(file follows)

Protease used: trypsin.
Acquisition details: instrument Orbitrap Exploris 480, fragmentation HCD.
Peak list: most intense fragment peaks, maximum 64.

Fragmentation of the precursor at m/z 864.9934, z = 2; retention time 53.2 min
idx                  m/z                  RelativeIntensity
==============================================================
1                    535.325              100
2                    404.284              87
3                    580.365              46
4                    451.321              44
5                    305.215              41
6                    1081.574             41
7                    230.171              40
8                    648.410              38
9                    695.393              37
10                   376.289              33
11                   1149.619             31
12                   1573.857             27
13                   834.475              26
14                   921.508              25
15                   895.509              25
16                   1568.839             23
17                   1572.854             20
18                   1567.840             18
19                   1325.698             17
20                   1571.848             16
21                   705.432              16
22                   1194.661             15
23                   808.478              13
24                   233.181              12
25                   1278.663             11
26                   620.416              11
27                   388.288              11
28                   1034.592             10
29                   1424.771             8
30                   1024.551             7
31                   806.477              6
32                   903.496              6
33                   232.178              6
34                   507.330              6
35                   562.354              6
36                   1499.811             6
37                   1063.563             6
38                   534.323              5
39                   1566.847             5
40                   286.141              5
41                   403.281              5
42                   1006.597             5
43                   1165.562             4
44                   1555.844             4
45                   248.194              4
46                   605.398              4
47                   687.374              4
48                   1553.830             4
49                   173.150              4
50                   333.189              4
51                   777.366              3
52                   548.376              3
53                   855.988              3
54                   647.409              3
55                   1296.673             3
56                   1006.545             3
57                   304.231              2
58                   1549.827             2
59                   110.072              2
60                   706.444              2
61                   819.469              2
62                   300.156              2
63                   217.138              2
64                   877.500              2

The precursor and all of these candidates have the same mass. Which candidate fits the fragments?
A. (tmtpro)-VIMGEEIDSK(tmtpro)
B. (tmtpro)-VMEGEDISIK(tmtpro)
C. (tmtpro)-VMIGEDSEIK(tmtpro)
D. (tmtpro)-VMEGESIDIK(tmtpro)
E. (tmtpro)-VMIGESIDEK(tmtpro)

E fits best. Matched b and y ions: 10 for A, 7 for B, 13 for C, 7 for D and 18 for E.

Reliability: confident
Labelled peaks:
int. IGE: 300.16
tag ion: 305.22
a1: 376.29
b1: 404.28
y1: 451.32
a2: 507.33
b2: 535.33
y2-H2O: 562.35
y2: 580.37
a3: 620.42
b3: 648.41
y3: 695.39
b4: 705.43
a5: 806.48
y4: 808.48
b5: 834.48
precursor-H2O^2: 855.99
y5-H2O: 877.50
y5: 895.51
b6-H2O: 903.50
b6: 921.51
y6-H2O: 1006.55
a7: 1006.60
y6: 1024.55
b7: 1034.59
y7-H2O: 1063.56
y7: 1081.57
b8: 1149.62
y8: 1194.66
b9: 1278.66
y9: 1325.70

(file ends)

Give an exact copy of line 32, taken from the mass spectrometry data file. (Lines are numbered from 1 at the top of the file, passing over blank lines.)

26                   620.416              11